Nasrin Tabatabai and Babak Afrassiabi: Seep

Museu d’Art Contemporani de Barcelona (MACBA) 27 October – 20 January 2013

By Keith Patrick

Nasrin Tabatabai and Babak Afrassiabi, 'Seep', 2012, ©the artists

In the context of MACBA’s ongoing affair with art-as-archive, and the thematic rehang of its collection, Seep has been set up to read as ‘journalistic art’, a claim supported by the topicality of its subject, Iranian modernity. But as the imprisoned Iranian-born Newsweek journalist Maziar Bahari found to his cost, this is not a country tolerant of even objective critique from within. That artists Nasrin Tabatabai and Babak Afrassiabi – also known for the Farsi/ English publication Pages – still work out of Tehran understandably precludes their taking any radical stance: but what kind of journalism pulls its punches?

Seep explores two distinct archives. The first, belonging to British Petroleum, includes documentation of a promotional film aborted prior to the nationalisation of Iran’s oil in 1951; the second is the £2.5 billion cache of artworks acquired in the mid-1970s but banished to the basement of Tehran’s purpose-built Museum of Contemporary Art following the Islamic Revolution of 1979. In finally realising the former and exposing the absence of the latter, Tabatabai and Afrassiabi stage a recontextualisation that promises insights into Iran’s troubled path to modernity.

Of Seep’s two central videos, one is a road movie in search of the eponymous black stuff and loosely follows in BP’s footsteps, the other a more poetic musing set to a reading of the original filmmaker’s conclusion that, devoid of visuality, the quest for these seeps was ‘unfilmable’.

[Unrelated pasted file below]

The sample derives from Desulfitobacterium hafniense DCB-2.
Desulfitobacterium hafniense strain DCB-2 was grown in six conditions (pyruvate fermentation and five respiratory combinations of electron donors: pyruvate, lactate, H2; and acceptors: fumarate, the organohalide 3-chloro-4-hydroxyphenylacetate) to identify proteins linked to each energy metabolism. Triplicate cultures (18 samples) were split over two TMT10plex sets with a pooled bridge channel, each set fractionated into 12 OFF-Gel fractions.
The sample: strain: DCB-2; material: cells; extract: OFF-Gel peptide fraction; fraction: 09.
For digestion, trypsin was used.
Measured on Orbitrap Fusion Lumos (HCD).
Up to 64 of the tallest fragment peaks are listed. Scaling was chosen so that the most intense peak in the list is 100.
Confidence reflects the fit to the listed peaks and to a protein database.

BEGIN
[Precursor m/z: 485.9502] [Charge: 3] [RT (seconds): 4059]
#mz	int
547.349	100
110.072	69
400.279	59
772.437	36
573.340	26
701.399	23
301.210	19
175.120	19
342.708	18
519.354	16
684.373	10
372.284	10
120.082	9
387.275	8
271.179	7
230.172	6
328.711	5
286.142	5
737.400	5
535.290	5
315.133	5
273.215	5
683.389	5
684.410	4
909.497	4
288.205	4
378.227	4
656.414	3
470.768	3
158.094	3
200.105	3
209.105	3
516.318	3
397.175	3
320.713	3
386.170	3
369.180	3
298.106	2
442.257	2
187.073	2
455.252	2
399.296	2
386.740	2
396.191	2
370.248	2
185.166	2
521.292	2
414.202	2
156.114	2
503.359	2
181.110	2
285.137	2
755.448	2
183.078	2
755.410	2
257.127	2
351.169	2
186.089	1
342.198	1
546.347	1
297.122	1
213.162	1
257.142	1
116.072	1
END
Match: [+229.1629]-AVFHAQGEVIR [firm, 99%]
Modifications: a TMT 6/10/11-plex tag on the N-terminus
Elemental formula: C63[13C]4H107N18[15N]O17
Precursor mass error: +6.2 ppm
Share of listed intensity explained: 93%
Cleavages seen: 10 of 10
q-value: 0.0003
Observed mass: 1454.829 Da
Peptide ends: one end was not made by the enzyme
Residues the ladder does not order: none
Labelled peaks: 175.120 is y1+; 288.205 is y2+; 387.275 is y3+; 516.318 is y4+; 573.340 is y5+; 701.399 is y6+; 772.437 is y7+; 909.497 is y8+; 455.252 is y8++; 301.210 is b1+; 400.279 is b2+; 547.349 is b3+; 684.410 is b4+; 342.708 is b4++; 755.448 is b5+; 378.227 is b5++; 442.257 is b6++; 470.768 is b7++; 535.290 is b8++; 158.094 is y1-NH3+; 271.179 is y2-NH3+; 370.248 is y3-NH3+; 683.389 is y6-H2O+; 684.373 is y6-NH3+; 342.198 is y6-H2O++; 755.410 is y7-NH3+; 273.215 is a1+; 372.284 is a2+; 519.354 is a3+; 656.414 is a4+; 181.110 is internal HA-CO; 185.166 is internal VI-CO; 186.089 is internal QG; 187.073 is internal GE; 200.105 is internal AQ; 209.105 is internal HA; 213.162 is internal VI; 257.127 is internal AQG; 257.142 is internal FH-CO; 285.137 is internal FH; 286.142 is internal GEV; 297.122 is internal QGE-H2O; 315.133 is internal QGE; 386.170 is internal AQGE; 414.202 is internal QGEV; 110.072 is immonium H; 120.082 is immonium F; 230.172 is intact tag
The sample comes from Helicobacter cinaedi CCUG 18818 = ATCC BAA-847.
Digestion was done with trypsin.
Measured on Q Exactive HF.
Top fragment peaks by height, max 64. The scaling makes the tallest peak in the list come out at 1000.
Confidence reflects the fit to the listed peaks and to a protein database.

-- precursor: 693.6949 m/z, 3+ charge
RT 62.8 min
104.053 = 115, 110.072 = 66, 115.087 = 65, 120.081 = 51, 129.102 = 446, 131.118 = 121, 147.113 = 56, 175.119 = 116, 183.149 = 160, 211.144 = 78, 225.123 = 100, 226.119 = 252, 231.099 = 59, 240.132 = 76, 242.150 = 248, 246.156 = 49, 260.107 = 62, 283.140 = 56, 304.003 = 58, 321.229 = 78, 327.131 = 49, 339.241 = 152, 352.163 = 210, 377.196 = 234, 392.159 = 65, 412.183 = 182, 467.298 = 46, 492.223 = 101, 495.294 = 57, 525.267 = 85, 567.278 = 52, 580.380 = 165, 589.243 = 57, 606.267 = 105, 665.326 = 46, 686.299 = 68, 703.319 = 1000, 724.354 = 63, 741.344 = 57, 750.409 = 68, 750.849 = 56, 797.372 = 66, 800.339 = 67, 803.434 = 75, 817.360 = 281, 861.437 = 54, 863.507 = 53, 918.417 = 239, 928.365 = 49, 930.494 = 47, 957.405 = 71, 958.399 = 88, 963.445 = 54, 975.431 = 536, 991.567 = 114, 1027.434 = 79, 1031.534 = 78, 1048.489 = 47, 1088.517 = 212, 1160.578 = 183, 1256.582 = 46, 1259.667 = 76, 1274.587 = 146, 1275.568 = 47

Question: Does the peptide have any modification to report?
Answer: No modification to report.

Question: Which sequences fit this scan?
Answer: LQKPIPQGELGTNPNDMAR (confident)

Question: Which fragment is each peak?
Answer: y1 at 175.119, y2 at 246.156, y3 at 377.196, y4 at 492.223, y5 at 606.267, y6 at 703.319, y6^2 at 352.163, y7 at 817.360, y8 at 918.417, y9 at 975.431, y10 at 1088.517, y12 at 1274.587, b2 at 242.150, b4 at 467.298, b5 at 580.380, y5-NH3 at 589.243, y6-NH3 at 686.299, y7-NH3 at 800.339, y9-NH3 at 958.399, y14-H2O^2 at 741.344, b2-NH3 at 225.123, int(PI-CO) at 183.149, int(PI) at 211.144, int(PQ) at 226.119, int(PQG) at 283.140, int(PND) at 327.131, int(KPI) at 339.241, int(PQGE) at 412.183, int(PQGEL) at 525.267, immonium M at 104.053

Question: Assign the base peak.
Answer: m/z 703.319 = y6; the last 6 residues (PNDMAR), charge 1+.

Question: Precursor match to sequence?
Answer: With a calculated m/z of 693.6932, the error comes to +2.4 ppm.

Western oil exploitation is a soft and politically loaded target. The obvious reading here is the industry’s disregard for the environment, one the show’s curator, Soledad Gutiérrez, eagerly encourages. Yet far from being another Deepwater Horizon, oil seepage is, I discover, a natural phenomenon, known and exploited for millennia. Having worked up an unjustified lather against BP, I feel duped: this is less Newsweek than National Geographic.

Among other artefacts tenuously grafted to the installation is an incomplete list of Tehran’s absent holdings of Western art and a model of the museum’s spaces. But although the 1,500 works are said to have been ‘unseen’ for 33 years, a (necessarily limited) showing of them was arranged for the Revolution’s 20th anniversary, and it is possible to view at least a selection by appointment. Having done so in 2002, I can attest that the sequestration of this coffee-table panorama of blue-chip masters is no great tragedy: far more is lost to private collections. And on the plus side, the museum’s vacated walls provide exhibiting opportunities for younger Iranian artists otherwise denied a voice.

Effective journalism is direct and unambiguous; art, one hopes, leaves the reading open. Irrespective of its post-Greenbergian return to content (a theme of MACBA’s current rehang), art retains the potential for embracing that elusive other: the aesthetic. While Seep’s journalistic punches are mostly feints that won’t bloody any noses, the depiction of these oil seeps amid arid landscapes reveals an unremarked-upon beauty: marbled like endpapers or else dense, black and impenetrable. Yet the unwillingness to engage with the visual and visceral implies that ‘beauty’ itself is the dirty word here.

This reluctance to acknowledge the aesthetic mirrors, a tad ironically, the Islamic Republic’s own censoring of ‘decadent’ Western art. It will be interesting to see if Seep reads differently in the context of London’s Chisenhale Gallery this spring.